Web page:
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‘We need people to step up now’: the Bristolians working to save cricket from climate change

Cricket’s past is tangled with colonialism, a key root of climate change. Now, it’s the pitch sport most at risk from global heating – but a group based in Bristol are working to highlight the threats and protect its future.

Image of Xeena Cooper, The Next Test chair (credit: Alexander Turner)

Image of Xeena Cooper, The Next Test chair, at Gloucestershire CC’s ground in Bristol (credit: Alexander Turner)


“Cricket is the epitome of tranquillity,” declares Xeena Cooper from a perch in the stands of a deserted Gloucestershire Cricket Stadium.

It’s late September, and England’s domestic season is drawing to a close. Taking in the perfect view of the pitch and the many buildings of north Bristol beyond, and enjoying a cup of tea from Xeena’s flask, it’s difficult to argue with her.

In few places does cricket capture  the imagination and stir the soul as it does in Bristol. WG Grace, often cited as the sport’s first celebrity, used to entertain crowds in the nets at the back of Montpelier’s  Old England pub. In 1899, meanwhile, a 13-year-old Clifton College schoolboy, AEJ Collins scored what was for many years held to be the highest ever recorded innings  of 628 (not out). 

But today we’re here to discuss the game’s relationship with a far from tranquil subject – climate change.

Xeena, a self-described “very slow bowler”, is co-founder and chair of The Next Test, a nonprofit organisation that began life as a Twitter account in 2018. It was set up to highlight cricket’s links to colonialism – acknowledged as being at the roots of global heating – and the risks it now faces as temperatures rise, and to explore solutions that offer a way forward.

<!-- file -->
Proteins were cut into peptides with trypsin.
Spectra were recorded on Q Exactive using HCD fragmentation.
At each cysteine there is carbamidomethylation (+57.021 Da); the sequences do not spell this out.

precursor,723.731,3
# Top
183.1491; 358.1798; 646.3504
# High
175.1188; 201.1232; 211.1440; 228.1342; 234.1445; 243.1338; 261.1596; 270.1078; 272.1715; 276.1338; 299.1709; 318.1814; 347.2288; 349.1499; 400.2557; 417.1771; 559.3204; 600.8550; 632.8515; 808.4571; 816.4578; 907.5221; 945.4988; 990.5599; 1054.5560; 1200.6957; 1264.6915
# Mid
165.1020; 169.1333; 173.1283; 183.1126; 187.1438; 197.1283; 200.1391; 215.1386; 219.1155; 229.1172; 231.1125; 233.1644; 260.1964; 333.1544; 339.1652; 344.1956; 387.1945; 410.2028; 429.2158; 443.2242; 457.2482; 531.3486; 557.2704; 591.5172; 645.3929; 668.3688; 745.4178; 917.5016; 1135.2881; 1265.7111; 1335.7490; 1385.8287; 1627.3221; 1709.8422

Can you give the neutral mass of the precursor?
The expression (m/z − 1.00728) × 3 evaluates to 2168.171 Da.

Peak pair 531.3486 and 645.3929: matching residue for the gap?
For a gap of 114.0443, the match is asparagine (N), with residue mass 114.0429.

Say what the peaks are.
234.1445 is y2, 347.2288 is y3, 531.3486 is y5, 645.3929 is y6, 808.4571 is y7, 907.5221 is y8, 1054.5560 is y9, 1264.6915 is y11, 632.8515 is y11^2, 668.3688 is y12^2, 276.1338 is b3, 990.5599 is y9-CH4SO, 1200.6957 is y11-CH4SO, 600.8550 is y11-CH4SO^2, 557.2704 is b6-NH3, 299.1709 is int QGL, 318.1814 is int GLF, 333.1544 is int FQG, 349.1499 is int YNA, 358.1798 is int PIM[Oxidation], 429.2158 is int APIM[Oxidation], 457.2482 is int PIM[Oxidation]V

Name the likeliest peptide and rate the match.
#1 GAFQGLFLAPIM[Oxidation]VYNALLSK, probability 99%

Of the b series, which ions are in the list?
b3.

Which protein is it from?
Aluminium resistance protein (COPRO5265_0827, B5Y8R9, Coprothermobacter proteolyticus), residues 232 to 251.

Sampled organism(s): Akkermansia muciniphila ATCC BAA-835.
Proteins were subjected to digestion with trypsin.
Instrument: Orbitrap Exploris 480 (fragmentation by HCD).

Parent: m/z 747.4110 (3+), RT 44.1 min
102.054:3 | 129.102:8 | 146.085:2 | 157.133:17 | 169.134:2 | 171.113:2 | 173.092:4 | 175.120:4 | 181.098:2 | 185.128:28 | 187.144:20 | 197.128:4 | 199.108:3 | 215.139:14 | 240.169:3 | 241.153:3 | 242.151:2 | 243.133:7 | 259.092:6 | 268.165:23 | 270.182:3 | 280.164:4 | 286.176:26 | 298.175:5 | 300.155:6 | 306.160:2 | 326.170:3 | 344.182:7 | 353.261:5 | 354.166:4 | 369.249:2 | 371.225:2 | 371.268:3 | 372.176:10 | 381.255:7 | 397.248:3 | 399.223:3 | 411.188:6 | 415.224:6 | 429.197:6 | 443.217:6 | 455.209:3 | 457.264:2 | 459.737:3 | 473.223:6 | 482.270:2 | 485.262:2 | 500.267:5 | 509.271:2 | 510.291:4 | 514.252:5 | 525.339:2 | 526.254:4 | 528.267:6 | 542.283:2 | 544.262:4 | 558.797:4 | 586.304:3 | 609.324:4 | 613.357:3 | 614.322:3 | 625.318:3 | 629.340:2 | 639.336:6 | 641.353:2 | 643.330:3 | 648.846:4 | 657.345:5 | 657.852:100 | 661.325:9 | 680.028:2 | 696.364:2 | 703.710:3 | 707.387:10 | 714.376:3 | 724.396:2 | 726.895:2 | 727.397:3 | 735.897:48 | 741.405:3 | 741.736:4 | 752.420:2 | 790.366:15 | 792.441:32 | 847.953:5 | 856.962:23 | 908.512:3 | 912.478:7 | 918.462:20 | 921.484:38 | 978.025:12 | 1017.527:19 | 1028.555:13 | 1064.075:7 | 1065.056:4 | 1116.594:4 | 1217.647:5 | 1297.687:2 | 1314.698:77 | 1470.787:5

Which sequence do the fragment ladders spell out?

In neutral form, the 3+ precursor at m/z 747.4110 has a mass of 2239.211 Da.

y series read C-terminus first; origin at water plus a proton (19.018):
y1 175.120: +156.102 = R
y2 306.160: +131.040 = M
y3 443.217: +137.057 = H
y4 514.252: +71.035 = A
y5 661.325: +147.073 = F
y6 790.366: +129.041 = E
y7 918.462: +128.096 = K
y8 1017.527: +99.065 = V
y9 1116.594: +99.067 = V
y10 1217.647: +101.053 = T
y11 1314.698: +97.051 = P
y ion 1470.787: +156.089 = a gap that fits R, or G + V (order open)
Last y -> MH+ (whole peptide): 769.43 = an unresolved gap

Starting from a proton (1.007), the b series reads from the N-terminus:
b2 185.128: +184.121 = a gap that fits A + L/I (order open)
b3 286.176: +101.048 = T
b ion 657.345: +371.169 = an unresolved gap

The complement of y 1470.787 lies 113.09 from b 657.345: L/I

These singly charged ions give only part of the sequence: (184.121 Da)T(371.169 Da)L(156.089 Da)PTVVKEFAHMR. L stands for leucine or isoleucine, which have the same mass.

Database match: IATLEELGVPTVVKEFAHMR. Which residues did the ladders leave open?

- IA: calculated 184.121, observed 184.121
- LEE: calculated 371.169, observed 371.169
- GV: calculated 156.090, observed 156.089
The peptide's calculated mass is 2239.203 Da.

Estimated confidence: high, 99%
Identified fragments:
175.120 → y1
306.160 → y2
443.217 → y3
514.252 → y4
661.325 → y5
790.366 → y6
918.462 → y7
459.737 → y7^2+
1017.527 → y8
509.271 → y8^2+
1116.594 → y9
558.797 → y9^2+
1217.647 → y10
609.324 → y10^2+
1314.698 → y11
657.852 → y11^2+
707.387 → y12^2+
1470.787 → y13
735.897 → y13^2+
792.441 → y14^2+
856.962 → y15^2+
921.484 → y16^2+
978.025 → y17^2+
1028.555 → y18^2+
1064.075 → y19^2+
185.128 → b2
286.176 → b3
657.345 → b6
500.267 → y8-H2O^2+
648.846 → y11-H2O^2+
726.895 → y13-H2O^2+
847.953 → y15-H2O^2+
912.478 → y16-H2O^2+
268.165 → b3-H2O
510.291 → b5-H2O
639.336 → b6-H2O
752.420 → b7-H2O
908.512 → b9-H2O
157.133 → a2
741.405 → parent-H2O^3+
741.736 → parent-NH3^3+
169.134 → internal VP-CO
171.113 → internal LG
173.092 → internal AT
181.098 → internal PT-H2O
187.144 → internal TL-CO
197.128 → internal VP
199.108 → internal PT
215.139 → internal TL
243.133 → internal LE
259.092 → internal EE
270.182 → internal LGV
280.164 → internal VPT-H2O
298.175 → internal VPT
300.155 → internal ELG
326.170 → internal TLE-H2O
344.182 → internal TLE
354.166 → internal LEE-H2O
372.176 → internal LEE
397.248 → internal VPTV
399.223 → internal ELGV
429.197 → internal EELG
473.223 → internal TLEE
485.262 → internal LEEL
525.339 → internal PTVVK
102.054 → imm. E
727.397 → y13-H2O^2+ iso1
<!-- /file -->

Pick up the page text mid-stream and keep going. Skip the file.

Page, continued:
‘Drastic rainfall’

It’s been well documented that countries in the Global North bear historical responsibility for climate change while those in the Global South – including test-playing nations such as Pakistan, Bangladesh and South Africa – are bearing the brunt of its impact. Yet even here in Ashley Down, changing weather patterns are taking their toll.

From local clubs, kids’ groups, all the way to the top of the game, we want to be the place where the cricket community can come together and find out about these issues

Xeena Cooper

“The cricket season starts right after the football season – in April, all around the country goalposts are taken down and cricket pitches are set up,” says Xeena.  “We are seeing much more intense heat in the height of summer but also much more drastic rainfall – meaning there is less opportunity to play.”

The changes Xeena is talking about do not mean our summers are getting wetter overall, but that rain that does fall will be more intense. In a reminder of 2023’s warm-season downpours,  I’m  forced to circumvent large puddles of rainwater in the stands of the cricket stadium as I walk to our interview.

Xeena Cooper at Gloucestershire’s ground, where climate change has already had an impact (credit: Alexander Turner)

Across England, the number of rain -affected one-day international (ODI) matches has more than doubled since 2011.   A 2017 report – entitled Game Changer – found cricket was the pitch sport most vulnerable to climate change and that more than 25% of England’s home ODIs since 2001 had been affected by rain.

The Next Test co-founder Tanya Aldred also highlighted the issue in a 2021 article for the BBC, speaking to a number of groundskeepers about the increasing challenges they face. “They interviewed somebody in South Africa, [about how] the pitch is dry which isn’t ideal for cricket,” Xeena’s colleague Tim Wye recalls. “But they also spoke to a groundskeeper at Gloucestershire who says it’s not only got a lot warmer in Bristol, but also  a lot wetter.”